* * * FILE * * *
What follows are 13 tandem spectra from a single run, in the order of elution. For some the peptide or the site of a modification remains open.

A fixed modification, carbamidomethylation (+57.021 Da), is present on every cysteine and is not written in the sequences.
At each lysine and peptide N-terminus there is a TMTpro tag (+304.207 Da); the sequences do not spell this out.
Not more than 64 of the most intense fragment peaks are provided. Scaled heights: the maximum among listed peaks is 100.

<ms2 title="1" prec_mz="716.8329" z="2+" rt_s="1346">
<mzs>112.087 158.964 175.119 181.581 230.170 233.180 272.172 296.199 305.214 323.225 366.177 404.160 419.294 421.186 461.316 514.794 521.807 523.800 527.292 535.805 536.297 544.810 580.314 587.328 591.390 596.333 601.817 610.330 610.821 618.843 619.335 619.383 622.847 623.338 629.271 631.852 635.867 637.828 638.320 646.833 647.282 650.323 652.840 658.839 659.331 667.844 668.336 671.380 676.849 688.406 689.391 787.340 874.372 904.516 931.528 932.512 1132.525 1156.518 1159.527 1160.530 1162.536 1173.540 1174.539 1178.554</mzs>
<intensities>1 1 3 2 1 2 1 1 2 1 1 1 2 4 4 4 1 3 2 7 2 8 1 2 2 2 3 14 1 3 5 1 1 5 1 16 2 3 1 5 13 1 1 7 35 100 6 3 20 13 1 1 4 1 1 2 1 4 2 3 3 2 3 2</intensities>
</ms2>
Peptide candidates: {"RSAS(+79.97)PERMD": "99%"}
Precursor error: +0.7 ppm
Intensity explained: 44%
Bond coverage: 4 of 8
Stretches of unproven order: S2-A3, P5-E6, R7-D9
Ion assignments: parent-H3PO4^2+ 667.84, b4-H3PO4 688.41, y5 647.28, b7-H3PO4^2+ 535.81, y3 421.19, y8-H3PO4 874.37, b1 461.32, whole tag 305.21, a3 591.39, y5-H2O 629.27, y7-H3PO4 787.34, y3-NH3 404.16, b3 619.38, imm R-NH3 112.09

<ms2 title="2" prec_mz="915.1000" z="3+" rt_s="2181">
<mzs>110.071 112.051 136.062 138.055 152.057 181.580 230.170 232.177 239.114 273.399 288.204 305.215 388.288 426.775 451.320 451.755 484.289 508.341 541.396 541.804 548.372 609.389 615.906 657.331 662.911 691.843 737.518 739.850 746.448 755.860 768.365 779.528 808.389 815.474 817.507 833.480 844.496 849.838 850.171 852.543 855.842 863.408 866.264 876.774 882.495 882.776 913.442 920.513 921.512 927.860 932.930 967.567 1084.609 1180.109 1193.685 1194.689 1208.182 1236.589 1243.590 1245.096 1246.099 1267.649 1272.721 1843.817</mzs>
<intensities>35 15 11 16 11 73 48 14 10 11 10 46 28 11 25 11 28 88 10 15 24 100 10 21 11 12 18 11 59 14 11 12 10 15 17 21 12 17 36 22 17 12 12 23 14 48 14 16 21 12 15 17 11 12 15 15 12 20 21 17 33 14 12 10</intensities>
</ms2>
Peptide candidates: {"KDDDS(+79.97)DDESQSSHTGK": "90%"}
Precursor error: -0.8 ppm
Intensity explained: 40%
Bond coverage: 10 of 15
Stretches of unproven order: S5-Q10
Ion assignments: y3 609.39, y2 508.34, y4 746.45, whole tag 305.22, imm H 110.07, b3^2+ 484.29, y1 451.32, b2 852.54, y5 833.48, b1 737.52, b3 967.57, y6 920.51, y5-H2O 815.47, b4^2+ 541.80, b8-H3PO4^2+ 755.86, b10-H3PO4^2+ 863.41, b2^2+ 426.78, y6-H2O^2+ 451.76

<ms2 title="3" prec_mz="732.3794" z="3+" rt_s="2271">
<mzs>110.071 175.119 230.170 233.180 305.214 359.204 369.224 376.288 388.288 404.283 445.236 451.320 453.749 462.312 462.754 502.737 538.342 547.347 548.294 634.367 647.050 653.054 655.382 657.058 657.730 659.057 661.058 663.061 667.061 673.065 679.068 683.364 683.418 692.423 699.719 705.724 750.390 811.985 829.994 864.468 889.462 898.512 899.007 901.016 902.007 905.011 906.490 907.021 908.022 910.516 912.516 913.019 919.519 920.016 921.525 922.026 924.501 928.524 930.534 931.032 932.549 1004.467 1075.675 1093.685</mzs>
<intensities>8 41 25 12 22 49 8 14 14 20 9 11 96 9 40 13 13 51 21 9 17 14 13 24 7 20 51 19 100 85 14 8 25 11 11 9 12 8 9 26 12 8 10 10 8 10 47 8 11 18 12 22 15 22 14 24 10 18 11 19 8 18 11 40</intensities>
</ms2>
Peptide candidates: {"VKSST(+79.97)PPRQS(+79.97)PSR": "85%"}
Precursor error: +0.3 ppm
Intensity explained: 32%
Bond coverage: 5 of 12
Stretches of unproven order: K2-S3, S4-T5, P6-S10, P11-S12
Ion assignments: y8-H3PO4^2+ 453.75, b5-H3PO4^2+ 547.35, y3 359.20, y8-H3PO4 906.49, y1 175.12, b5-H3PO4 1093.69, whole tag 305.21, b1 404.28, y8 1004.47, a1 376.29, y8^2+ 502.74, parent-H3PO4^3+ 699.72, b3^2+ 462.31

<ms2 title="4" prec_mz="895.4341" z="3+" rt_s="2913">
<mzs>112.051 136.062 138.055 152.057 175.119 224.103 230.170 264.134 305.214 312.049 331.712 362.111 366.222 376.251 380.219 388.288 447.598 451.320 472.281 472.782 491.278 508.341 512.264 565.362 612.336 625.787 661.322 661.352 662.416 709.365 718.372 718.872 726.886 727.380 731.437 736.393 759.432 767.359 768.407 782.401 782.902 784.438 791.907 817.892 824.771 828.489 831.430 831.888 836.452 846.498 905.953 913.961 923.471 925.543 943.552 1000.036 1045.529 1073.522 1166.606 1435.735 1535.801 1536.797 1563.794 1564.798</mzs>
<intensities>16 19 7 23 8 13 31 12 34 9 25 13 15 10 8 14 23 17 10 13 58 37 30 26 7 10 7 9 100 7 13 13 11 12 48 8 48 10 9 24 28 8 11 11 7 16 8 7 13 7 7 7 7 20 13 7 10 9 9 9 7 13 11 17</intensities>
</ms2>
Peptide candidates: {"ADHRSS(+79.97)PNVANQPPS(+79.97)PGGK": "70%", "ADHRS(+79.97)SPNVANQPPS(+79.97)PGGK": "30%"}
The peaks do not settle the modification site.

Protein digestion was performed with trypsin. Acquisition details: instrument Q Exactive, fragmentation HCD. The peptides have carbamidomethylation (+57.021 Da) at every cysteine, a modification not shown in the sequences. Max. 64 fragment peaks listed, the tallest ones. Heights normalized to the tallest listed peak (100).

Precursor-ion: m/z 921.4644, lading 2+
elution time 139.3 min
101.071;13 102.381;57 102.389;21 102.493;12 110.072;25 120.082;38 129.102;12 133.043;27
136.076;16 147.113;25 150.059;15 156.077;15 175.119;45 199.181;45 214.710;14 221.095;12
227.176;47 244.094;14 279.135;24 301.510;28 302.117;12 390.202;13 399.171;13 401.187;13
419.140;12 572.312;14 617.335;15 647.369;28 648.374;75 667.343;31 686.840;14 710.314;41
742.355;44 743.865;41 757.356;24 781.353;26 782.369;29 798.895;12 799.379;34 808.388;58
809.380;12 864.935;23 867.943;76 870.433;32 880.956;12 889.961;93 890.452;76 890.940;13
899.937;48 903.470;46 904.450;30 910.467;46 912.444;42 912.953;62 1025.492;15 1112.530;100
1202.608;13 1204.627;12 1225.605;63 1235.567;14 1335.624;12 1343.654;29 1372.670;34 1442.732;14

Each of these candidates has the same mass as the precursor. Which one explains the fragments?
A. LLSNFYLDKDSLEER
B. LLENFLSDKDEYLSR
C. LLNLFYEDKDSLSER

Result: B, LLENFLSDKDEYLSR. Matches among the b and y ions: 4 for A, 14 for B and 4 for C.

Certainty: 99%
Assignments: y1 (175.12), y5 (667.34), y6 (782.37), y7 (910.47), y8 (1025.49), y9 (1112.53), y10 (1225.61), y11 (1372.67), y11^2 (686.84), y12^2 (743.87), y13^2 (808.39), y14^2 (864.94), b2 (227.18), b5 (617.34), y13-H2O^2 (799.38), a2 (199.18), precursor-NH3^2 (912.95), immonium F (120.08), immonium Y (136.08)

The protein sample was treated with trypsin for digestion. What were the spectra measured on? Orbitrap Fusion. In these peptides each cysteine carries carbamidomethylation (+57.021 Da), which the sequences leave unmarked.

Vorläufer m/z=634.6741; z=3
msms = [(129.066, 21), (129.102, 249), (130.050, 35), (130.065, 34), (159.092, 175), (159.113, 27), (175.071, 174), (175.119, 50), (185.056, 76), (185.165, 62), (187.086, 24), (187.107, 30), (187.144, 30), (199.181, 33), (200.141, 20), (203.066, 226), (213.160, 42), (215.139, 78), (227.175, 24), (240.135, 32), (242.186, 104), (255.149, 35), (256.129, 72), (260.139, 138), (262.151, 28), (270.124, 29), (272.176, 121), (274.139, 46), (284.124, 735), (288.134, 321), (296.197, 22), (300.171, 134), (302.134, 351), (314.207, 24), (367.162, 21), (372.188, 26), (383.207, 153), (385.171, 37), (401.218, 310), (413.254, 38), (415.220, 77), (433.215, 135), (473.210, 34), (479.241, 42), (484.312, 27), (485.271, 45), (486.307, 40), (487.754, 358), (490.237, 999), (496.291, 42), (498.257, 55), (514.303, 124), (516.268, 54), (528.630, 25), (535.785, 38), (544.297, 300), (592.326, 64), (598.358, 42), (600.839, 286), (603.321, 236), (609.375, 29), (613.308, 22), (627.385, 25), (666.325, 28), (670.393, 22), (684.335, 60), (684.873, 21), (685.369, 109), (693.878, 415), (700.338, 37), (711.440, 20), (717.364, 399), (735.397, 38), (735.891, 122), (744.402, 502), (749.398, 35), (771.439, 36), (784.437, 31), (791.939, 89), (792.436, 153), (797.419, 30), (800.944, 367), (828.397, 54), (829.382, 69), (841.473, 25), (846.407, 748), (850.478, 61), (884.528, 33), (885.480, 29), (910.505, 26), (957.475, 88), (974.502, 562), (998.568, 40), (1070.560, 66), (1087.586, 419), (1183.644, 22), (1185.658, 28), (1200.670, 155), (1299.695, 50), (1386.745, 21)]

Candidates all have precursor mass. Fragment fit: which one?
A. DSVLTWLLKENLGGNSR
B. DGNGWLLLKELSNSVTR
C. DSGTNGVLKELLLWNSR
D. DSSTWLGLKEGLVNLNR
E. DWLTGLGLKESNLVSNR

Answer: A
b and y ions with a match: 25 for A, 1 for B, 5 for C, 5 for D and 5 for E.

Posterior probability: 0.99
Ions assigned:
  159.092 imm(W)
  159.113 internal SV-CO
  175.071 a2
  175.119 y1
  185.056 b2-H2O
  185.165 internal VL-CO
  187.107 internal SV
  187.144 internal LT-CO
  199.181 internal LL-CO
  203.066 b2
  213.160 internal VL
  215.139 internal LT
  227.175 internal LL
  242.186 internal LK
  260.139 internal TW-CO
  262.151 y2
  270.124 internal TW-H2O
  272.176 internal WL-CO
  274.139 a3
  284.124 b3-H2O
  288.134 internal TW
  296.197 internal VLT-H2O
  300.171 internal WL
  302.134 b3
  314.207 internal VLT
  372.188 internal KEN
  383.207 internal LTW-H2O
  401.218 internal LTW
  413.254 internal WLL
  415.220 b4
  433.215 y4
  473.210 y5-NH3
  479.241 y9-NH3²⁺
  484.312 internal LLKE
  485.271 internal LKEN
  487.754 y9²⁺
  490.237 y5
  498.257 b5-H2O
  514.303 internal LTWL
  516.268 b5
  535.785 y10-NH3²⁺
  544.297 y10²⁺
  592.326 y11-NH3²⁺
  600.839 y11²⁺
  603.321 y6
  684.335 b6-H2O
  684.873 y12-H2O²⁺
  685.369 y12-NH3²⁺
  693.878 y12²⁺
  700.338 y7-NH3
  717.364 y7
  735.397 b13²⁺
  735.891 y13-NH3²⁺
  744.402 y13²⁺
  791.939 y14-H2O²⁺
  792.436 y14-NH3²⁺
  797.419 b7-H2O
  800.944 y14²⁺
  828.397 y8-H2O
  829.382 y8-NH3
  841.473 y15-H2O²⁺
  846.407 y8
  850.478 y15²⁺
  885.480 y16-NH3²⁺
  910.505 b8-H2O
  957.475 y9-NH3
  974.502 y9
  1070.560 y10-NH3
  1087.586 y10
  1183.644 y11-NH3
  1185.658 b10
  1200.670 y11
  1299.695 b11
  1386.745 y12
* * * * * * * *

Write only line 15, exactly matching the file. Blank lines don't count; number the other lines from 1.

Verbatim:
<ms2 title="2" prec_mz="915.1000" z="3+" rt_s="2181">